Minute amounts of copper can make salmon easily eaten by predators, says Washington State University researcher Jenifer McIntyre. McIntyre’s research found that the metal affects salmon’s sense of smell so much that they won’t detect a compound that ordinarily causes them to be still and wary. McIntyre conducted her research at CoEnv-affiliated Big Beef Creek Research Station. Read more here!
The increasing flow of nitrates from human and animal waste into Puget Sound are a boon to algae. And as the algae bloom, they set up the Sound for acidification beyond what global climate change is driving. Read more here.
One Mukilteo resident has been sharing his decades of marine science and policy expertise by volunteering with the Snohomish County Marine Resources Advisory Committee. His day job is an environmental compliance analyst, but in his free time UW alum Lincoln Loehr has helped analyze reams of data from mussels collected along the shoreline, contributing key insights into the pollution patterns in Puget Sound. Read more here!
A new study in Biology Letters has found that at least one insect has found a use for the increasing abundance of plastic in the ocean — as a place to lay eggs. The increase in abundance of this insect, and the potential effects on plankton, crabs, and other community members, is uncertain. OCEAN‘s Giora Proskurowski is quoted. Read more here.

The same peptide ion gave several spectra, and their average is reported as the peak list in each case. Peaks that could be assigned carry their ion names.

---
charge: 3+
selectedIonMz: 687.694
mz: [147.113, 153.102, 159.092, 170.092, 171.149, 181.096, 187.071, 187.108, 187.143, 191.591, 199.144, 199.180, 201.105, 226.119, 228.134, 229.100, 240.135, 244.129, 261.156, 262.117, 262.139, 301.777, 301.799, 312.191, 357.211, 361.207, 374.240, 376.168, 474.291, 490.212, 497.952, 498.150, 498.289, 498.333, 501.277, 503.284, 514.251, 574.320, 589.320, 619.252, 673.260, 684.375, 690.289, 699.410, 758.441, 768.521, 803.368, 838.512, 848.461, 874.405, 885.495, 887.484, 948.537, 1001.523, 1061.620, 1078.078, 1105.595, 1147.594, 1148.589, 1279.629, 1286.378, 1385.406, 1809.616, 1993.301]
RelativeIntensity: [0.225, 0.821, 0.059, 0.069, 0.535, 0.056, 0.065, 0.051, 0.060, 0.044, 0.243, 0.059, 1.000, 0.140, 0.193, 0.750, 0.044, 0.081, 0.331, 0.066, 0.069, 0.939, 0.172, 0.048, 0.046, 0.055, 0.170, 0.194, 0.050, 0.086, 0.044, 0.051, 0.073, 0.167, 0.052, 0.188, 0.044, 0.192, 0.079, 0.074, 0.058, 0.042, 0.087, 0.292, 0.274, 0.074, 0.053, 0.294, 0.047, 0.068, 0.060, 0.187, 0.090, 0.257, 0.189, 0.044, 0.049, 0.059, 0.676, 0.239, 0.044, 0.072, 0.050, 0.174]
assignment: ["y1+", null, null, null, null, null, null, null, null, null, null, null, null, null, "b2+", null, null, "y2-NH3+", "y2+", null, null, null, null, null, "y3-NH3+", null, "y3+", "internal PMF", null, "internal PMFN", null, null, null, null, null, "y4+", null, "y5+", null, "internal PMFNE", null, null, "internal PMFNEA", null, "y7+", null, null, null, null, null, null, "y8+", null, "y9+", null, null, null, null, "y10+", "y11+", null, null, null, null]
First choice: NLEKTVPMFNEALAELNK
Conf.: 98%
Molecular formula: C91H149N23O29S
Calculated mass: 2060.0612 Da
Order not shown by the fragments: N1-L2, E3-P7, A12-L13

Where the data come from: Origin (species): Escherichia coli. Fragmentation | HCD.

New research by OCEAN’s Giora Proskurowski shows that wind pushes plastics below the surface of the ocean. This means that the decades of research on trash in the ocean, based on surface skimming, may have vastly underestimated the quantity. Read more here or check out this video!
A new study out in Nature finds that human-emitted aerosols may be largely to blame for the Atlantic Multidecadal Oscillation–and therefore that this apparently cyclical climate phenomenon may be neither multidecadal nor an oscillation. Read a perspective on this article here.